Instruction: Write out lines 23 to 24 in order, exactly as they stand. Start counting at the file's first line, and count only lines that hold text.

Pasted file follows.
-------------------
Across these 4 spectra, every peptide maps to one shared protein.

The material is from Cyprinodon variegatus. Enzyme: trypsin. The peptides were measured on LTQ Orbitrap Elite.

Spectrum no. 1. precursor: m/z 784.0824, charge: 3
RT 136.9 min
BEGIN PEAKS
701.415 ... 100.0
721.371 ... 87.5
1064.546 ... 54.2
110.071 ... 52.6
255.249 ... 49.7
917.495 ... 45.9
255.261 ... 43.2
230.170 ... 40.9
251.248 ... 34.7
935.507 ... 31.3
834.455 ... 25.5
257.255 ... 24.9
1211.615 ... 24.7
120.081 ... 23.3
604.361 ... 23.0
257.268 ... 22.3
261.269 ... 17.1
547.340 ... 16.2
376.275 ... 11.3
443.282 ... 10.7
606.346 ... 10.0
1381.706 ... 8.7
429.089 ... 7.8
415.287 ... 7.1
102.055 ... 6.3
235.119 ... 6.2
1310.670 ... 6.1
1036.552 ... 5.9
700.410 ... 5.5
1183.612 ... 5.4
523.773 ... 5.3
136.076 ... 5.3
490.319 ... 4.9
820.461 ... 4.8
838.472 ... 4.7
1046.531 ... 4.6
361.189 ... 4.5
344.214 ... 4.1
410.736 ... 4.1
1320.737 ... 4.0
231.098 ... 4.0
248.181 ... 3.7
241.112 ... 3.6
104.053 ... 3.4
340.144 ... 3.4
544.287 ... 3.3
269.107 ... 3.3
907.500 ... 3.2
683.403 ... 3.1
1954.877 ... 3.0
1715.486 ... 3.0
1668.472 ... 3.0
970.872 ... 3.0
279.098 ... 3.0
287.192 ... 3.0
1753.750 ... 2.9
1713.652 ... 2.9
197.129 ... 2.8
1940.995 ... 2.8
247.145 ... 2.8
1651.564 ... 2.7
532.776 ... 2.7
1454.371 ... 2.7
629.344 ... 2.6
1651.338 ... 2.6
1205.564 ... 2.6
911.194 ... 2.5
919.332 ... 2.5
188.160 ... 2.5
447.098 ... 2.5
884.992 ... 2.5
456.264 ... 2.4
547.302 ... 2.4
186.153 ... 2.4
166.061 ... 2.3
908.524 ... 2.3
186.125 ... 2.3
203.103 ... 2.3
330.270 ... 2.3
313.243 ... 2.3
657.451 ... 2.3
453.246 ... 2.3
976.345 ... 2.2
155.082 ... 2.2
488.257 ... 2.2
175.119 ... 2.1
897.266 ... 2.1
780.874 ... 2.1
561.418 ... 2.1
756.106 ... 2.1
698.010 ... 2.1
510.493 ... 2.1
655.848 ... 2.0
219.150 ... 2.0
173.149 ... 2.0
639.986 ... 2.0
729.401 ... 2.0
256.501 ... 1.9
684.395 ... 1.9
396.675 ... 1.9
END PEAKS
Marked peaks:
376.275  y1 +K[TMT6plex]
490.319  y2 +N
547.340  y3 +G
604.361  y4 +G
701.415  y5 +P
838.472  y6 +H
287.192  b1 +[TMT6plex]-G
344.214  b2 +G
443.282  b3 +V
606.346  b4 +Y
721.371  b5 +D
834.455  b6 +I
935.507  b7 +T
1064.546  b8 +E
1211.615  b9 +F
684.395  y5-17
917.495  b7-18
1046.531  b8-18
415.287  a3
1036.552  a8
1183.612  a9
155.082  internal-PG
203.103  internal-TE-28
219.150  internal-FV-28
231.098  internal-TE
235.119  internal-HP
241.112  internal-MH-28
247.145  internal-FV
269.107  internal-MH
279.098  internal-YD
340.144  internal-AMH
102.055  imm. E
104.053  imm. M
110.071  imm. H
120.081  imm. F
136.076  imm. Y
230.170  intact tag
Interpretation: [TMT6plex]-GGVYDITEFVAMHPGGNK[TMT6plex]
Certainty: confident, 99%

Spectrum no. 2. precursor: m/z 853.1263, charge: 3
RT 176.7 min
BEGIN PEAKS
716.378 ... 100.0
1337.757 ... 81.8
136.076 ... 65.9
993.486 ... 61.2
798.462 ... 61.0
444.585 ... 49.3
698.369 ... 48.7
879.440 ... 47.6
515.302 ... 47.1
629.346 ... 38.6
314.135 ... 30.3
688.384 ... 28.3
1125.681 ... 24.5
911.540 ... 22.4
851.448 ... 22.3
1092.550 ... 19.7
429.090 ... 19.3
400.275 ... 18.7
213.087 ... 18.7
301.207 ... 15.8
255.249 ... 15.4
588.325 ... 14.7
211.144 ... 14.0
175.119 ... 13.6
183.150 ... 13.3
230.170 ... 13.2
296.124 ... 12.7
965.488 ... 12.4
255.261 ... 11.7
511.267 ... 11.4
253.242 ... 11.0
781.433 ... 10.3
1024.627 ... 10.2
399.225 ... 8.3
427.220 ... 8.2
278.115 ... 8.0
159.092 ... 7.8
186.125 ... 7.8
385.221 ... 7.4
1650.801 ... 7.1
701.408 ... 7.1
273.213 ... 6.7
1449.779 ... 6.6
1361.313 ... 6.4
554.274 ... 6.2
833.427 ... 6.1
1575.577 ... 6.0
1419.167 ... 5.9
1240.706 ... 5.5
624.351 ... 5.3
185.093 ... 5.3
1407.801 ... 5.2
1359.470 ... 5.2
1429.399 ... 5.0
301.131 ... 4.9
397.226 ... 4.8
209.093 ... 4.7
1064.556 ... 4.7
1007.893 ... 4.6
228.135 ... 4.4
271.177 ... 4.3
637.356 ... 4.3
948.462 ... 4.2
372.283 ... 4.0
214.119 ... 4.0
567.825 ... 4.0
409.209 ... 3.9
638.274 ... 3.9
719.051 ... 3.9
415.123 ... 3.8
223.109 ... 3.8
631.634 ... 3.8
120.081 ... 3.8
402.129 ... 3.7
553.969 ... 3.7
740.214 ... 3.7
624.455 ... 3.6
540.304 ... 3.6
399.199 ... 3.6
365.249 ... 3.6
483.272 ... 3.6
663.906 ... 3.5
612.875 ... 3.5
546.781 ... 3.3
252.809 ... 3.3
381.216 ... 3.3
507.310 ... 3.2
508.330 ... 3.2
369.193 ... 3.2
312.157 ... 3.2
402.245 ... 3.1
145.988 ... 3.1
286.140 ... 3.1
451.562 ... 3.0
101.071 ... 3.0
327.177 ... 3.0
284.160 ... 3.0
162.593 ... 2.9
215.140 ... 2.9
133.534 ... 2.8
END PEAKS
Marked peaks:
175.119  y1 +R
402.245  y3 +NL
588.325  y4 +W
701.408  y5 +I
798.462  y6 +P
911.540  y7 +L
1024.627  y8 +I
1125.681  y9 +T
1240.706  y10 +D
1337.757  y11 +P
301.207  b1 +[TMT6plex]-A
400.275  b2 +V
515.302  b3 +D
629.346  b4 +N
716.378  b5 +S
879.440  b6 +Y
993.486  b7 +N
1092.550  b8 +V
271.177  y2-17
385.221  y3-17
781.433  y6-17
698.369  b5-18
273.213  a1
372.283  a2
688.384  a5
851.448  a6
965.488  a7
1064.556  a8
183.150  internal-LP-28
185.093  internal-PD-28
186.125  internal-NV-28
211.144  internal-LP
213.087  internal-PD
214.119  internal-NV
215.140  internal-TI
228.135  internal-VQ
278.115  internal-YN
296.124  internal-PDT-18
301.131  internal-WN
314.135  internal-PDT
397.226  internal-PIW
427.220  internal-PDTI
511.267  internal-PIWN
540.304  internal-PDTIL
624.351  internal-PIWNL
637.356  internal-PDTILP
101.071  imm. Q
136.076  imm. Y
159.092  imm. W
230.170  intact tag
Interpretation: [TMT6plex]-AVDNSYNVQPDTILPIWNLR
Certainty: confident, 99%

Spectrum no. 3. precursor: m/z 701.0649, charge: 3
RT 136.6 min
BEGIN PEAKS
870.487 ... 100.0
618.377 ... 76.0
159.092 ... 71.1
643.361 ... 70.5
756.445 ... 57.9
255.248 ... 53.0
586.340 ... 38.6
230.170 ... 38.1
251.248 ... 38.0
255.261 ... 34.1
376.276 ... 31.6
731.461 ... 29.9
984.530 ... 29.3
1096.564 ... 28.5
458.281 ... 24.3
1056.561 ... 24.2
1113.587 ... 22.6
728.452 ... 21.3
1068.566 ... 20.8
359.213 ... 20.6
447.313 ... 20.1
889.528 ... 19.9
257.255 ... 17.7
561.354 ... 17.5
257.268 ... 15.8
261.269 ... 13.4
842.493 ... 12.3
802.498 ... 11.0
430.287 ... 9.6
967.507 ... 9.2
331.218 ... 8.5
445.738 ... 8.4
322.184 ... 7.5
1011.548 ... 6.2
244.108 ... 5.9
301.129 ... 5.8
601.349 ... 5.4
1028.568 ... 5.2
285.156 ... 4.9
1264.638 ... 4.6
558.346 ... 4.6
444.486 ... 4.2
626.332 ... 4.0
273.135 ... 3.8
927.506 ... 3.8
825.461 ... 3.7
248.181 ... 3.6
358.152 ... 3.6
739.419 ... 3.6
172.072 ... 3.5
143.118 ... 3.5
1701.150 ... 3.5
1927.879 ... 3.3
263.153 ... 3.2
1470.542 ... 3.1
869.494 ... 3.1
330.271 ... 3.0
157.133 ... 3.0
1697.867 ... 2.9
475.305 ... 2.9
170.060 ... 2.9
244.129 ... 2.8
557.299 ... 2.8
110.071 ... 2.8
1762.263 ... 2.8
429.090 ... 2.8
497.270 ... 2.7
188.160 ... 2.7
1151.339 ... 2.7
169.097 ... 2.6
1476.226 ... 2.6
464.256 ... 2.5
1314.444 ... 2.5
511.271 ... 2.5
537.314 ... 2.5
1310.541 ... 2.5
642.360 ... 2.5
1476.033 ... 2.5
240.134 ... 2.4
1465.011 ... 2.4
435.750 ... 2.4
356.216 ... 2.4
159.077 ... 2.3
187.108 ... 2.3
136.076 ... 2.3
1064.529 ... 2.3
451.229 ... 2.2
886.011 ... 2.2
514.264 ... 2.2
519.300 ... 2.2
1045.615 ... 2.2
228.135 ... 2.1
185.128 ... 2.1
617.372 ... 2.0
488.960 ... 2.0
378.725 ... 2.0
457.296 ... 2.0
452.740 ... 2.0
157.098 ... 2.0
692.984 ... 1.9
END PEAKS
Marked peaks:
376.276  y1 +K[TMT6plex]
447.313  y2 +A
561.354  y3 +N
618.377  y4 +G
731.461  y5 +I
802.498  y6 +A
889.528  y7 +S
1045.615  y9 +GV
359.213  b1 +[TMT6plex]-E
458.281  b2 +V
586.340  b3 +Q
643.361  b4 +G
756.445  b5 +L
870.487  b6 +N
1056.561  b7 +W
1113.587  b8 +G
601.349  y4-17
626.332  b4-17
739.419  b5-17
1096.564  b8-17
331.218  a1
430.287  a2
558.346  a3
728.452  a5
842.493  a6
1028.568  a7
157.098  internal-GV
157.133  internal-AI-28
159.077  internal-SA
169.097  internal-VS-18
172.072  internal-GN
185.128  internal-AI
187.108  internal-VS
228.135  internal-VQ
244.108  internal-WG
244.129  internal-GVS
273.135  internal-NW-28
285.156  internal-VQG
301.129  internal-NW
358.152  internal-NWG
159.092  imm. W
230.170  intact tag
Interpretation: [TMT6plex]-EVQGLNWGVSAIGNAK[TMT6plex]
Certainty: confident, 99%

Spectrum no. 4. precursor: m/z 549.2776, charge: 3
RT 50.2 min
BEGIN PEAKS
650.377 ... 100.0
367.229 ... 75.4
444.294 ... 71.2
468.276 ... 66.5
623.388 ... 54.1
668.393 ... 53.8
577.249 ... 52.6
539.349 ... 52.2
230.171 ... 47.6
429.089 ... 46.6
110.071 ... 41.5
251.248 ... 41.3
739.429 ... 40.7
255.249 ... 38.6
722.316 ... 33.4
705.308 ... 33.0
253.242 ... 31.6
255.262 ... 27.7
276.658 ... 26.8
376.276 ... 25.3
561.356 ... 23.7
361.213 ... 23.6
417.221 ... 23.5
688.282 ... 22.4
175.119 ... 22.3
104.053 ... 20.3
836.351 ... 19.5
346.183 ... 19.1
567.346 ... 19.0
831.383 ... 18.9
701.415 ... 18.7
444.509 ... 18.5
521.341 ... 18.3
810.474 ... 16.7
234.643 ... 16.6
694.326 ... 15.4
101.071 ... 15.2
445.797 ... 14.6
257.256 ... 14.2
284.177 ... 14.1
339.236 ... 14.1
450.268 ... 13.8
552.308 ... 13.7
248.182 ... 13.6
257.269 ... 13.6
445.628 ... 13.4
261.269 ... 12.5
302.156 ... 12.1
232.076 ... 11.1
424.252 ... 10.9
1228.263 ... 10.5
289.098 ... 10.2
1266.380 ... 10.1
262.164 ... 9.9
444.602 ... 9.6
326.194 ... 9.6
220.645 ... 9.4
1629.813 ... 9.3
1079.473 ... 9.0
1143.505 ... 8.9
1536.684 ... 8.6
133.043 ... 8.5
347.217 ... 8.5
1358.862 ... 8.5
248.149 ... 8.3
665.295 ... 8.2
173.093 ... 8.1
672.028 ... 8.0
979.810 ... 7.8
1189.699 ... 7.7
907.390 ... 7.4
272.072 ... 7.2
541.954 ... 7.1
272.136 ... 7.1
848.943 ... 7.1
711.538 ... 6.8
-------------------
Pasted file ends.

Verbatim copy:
547.340 ... 16.2
376.275 ... 11.3